Political arena outlines child abuse action plans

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Political arena outlines child abuse action plans

Authorities and lawmakers are working to come up with a myriad of measures that would prevent further child abuse cases at day care centers and schools.

In the 2015 operational plan that was briefed to the President Park Geun-hye on Thursday, the Ministry of Health and Welfare said it was attempting to enhance regulations related to child care facilities.

The ministry is planning to promote a bill that would allow authorities to shut down day care centers with child abuse records without prior warning; strip teachers who are convicted of child abuse, as well as day care owners, of their licenses; and mandate that day care centers set up security cameras and disclose the footage to parents.

“Child abuse is clearly a crime and should not be allowed under any circumstances,” Minister of Health and Welfare Moon Hyung-pyo said in the briefing. “We will also look for fundamental solutions by uncovering problems in the current child care system as well.”

The ministry added that it would finalize a detailed plan for the eradication of child abuse at day care centers at the end of January at the earliest.

The ministry is also looking to strengthen requirements for day care center teachers by making testing more difficult and increasing required education credits. Additionally, revised regulations will require child care teachers to regularly take personality and aptitude tests.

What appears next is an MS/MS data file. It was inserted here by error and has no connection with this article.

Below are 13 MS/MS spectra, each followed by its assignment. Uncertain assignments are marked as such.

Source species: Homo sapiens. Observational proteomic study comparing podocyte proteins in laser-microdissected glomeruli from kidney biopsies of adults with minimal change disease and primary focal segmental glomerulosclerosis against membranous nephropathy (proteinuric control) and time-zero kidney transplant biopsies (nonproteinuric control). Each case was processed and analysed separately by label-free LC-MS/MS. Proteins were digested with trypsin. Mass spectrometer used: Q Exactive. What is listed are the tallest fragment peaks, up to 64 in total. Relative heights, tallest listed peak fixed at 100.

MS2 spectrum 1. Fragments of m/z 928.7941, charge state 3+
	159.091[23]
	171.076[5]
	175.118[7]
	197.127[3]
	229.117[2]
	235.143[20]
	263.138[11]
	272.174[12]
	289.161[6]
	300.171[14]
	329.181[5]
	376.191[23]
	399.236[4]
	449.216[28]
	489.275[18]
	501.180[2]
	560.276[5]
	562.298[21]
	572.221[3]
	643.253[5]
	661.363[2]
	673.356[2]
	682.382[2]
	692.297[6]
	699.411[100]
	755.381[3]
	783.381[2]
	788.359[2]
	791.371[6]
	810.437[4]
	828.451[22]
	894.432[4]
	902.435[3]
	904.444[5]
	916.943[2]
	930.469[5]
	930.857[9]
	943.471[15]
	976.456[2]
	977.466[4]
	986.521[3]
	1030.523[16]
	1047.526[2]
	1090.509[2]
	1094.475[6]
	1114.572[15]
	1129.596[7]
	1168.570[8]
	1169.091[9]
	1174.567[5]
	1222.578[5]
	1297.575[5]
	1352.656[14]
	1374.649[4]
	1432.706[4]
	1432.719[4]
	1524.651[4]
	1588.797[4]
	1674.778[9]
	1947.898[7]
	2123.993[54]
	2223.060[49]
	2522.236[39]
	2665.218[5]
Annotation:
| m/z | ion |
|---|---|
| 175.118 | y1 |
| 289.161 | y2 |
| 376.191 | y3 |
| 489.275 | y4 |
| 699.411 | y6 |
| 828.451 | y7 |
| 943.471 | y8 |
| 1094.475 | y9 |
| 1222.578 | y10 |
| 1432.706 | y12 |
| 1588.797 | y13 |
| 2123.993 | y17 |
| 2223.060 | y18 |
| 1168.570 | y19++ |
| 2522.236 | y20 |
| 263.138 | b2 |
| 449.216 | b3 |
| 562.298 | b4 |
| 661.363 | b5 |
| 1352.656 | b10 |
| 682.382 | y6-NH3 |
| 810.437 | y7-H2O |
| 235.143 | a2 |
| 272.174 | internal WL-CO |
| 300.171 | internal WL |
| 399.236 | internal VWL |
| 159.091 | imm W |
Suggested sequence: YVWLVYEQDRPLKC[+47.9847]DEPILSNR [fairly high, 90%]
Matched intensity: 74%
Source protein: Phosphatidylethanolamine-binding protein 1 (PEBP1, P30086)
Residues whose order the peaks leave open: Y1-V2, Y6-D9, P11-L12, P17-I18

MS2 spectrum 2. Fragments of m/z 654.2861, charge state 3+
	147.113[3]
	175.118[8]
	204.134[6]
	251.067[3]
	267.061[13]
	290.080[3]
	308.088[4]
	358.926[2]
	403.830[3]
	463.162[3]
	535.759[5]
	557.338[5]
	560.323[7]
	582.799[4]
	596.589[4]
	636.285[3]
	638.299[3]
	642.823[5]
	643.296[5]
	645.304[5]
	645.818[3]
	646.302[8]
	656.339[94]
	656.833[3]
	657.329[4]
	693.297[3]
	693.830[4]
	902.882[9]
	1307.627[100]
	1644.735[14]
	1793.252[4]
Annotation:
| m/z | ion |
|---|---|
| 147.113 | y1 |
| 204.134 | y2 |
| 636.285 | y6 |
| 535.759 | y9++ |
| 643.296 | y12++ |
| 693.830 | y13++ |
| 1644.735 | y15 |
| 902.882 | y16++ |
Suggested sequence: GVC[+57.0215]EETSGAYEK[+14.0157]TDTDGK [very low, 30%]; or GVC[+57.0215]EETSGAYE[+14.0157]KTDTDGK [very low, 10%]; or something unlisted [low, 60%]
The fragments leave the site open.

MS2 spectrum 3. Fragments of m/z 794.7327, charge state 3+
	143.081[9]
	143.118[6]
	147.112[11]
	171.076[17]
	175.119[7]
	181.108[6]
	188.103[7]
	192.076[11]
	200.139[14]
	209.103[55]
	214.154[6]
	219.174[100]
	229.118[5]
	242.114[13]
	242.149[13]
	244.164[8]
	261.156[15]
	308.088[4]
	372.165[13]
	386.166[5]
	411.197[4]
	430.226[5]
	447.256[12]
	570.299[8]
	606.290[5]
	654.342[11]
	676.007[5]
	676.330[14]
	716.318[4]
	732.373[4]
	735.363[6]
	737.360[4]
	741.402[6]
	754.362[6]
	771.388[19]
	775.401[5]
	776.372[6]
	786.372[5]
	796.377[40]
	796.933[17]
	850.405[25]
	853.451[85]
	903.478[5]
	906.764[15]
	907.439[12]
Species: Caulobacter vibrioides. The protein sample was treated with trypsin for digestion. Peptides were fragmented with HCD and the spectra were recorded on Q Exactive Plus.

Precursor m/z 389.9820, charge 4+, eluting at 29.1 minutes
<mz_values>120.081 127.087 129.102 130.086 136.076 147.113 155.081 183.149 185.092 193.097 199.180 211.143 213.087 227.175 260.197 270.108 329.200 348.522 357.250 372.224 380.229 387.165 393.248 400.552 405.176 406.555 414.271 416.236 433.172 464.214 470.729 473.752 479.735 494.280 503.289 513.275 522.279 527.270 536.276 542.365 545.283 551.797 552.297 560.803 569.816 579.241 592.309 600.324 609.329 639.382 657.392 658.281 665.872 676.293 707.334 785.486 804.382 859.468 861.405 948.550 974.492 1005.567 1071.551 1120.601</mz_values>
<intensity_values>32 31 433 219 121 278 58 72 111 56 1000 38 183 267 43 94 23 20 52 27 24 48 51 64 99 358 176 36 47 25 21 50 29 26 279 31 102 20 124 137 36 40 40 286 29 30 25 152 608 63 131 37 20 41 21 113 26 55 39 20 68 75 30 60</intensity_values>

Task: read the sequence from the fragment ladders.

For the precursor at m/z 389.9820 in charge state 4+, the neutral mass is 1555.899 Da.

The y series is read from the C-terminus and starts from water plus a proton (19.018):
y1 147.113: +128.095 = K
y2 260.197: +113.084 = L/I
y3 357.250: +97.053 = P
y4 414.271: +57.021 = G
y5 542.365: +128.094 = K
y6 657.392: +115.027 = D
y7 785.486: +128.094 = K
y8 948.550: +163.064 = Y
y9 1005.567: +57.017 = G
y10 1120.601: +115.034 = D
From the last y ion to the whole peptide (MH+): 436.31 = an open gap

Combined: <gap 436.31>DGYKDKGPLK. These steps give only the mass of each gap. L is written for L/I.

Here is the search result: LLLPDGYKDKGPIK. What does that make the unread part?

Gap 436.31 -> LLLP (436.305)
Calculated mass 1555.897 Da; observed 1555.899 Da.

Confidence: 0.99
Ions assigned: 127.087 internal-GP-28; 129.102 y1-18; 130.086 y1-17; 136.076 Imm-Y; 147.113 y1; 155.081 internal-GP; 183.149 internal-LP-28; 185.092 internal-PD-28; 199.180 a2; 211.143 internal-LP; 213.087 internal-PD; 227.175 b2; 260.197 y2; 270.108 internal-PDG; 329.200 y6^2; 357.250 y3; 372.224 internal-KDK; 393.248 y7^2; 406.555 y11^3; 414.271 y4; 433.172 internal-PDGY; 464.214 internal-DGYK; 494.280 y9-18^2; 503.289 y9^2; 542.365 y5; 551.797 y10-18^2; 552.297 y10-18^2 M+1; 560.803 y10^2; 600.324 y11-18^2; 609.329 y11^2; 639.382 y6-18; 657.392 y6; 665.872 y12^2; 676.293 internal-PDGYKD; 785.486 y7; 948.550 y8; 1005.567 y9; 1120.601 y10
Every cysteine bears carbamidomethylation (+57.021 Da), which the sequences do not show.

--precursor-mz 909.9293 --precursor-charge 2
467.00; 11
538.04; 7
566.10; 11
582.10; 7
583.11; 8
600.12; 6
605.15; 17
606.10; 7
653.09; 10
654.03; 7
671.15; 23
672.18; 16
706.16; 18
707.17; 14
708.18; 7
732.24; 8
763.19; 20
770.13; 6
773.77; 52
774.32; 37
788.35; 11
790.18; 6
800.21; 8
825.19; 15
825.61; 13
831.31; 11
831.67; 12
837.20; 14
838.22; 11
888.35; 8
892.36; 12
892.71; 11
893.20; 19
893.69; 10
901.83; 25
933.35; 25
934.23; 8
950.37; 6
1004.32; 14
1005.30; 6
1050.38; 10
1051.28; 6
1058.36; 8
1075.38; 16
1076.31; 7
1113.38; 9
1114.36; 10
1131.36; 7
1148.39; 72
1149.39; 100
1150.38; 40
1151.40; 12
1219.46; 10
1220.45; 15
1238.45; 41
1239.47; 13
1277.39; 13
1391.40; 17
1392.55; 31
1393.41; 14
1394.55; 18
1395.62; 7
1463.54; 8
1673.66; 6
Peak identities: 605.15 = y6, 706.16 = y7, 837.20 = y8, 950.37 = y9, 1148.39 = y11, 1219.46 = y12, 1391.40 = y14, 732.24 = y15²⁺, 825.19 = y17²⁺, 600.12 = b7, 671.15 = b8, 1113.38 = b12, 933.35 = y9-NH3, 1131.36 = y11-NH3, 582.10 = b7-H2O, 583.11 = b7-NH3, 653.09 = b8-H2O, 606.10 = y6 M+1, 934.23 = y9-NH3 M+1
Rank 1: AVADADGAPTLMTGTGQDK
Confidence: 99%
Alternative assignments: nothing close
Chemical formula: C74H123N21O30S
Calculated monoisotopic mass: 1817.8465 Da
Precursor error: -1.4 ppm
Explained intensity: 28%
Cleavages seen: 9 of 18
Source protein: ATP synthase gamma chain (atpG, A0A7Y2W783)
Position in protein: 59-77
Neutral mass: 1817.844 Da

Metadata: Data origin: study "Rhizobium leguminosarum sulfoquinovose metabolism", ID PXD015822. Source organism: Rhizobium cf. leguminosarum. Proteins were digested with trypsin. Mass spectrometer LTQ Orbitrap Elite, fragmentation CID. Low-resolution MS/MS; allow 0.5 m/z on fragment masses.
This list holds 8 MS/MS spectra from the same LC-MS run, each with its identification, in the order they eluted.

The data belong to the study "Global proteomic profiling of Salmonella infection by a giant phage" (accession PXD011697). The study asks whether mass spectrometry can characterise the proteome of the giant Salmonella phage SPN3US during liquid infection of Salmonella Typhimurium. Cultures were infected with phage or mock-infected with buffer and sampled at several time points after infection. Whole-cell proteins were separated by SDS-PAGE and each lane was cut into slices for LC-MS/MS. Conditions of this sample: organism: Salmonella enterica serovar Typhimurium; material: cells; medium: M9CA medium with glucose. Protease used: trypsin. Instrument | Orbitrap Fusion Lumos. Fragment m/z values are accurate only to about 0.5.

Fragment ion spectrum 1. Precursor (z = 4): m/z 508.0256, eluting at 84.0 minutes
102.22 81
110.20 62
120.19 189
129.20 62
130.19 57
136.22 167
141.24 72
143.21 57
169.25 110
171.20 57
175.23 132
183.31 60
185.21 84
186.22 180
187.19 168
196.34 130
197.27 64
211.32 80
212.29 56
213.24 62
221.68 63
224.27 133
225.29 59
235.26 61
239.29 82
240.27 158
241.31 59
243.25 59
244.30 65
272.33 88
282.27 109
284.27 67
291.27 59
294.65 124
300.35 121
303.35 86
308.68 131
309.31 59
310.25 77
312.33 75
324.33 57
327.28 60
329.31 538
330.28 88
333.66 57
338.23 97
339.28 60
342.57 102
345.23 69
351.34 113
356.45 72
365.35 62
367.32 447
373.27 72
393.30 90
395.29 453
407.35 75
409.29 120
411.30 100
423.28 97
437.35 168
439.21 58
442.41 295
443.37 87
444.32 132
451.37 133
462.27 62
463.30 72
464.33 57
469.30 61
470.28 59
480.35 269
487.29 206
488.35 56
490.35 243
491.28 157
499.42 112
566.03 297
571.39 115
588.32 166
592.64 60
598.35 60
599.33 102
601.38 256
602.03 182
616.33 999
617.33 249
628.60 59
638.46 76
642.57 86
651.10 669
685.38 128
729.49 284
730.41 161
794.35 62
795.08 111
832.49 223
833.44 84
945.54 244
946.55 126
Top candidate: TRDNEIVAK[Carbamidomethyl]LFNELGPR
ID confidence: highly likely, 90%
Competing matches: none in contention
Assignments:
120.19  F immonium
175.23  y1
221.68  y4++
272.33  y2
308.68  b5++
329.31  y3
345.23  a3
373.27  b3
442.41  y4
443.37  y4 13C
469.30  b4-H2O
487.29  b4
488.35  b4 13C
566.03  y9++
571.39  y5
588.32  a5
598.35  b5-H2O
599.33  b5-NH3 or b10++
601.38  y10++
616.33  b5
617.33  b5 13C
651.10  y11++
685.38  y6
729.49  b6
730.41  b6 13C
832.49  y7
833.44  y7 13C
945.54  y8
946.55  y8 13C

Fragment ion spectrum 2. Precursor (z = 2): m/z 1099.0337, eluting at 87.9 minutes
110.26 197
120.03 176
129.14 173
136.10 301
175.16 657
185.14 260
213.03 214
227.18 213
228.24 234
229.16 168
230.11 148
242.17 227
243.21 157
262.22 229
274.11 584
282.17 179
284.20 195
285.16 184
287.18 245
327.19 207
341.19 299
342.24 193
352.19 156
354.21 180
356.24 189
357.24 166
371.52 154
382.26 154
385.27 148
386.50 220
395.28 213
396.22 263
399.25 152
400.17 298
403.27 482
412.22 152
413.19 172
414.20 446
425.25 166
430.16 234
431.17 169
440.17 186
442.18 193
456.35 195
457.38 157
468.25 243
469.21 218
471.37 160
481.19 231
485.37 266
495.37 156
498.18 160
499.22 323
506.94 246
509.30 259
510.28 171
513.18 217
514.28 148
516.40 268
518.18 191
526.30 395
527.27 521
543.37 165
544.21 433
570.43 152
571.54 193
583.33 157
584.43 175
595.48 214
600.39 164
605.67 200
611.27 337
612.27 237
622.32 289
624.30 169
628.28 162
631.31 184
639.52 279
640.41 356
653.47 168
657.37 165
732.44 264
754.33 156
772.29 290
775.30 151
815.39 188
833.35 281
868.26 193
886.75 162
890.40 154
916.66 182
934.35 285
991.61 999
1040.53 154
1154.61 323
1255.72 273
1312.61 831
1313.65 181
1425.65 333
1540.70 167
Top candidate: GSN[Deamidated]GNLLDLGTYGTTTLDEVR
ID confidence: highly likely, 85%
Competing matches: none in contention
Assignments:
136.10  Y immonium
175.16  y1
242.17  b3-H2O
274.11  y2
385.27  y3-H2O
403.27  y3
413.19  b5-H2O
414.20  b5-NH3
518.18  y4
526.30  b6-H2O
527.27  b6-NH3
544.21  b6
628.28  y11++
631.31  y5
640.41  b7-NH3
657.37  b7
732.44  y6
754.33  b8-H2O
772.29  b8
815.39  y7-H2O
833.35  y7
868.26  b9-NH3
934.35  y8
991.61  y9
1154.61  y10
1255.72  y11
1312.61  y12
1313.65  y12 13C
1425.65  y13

On Thursday, lawmakers from the main opposition New Politics Alliance for Democracy (NPAD), also reached an agreement in its special committee designed exclusively to handle child abuse and announced its plan at the National Assembly.

The party is currently seeking to permanently revoke the licenses of teachers convicted of child abuse. NPAD lawmakers earlier disagreed with an idea proposed by the ruling Saenuri Party that installing CCTV cameras in all schools could be a primary solution for preventing violence toward children.

“We will make sure such measures lead to better surveillance and management in child care centers,” said NPAD lawmaker Nam Yun In-soon. “We are going to review the bill in the provisional session of the National Assembly in February.”

The same day, Saenuri lawmakers visited a day care center in Chanwon, South Gyeongsang, where they held a hearing to collect ideas for its own plan to root out child abuse. The party’s task force for child abuse prevention is currently on a nationwide tour visiting regional day care centers. The trip is scheduled until this weekend.

On the local level, the Seoul Metropolitan Government held its own briefing Thursday to announce that it would hand out 1.2 million won ($1,100) to 2.4 million won each to day care centers if their owners, teachers and parents agreed to install CCTV cameras.

According to the local government, only 37.6 percent of the 6,787 day care centers in Seoul currently have security cameras. It also plans to draw up guidelines to make clear the distinction between physical abuse and discipline and distribute a manual to day care centers.

BY KIM BONG-MOON [bongmoon@joongang.co.kr]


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